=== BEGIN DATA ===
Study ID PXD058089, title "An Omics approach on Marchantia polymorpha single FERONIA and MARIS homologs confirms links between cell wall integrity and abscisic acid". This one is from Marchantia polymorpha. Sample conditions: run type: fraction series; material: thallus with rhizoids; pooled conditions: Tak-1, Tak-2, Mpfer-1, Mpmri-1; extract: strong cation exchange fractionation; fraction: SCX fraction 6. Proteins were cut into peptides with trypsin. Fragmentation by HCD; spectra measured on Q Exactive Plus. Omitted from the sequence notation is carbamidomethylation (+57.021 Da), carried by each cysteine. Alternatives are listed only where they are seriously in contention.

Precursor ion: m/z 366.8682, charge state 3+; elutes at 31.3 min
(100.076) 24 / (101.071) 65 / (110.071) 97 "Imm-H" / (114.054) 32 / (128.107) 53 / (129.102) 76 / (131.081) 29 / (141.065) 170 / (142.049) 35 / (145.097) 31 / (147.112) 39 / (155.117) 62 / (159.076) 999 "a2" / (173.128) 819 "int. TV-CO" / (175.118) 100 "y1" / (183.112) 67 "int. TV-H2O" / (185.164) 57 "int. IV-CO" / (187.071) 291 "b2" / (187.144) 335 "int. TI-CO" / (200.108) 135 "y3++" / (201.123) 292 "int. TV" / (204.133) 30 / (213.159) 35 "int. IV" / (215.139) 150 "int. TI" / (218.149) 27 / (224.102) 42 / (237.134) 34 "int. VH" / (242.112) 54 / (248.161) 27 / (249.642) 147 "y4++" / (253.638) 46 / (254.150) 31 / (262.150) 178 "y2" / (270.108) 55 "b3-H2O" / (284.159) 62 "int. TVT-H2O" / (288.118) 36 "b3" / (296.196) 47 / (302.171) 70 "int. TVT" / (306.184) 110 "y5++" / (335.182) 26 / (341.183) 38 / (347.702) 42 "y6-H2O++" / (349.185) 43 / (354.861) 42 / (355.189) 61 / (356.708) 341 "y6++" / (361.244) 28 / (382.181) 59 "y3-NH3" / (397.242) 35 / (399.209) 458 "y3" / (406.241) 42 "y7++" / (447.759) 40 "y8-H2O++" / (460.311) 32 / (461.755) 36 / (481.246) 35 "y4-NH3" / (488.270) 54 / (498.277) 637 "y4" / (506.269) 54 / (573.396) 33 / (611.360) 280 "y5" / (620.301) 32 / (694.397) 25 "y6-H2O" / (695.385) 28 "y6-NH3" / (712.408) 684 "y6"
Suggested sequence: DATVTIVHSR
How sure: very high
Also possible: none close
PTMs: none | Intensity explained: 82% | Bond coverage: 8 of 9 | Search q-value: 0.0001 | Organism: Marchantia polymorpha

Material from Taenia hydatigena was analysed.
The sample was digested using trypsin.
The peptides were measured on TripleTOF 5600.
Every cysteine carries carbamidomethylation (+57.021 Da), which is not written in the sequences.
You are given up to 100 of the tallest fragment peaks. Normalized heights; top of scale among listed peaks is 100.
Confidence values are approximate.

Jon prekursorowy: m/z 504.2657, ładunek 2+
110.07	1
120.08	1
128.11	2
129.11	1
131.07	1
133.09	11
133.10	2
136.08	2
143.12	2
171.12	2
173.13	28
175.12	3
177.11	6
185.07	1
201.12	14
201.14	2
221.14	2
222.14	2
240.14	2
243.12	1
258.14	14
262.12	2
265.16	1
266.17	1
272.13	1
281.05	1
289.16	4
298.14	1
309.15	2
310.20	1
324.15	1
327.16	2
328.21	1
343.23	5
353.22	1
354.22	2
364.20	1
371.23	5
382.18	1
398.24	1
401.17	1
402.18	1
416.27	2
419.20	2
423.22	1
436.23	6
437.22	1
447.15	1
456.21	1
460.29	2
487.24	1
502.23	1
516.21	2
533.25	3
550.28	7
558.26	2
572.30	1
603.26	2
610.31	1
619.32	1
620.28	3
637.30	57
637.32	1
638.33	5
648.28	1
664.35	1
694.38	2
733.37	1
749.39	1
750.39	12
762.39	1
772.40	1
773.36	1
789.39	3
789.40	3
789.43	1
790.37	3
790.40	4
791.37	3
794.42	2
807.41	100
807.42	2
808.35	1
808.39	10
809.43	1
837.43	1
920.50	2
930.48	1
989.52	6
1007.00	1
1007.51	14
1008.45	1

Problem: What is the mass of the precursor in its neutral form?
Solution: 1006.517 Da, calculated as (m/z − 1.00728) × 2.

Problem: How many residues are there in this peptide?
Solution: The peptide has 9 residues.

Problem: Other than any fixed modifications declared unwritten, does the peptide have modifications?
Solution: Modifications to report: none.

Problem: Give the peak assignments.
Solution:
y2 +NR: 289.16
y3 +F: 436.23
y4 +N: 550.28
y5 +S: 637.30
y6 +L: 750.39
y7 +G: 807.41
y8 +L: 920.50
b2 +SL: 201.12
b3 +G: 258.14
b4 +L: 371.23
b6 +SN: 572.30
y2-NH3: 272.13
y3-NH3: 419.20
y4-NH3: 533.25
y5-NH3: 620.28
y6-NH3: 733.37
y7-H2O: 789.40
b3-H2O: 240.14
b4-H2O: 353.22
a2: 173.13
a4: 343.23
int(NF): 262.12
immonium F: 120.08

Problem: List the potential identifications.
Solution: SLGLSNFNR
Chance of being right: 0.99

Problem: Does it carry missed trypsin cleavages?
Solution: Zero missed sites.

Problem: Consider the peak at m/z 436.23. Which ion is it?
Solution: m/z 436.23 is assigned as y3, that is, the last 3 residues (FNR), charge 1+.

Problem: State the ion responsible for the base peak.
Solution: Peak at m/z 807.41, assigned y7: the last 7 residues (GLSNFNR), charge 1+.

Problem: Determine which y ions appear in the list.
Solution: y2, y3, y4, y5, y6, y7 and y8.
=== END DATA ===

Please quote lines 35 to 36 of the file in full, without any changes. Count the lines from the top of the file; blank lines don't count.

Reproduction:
258.14	14
262.12	2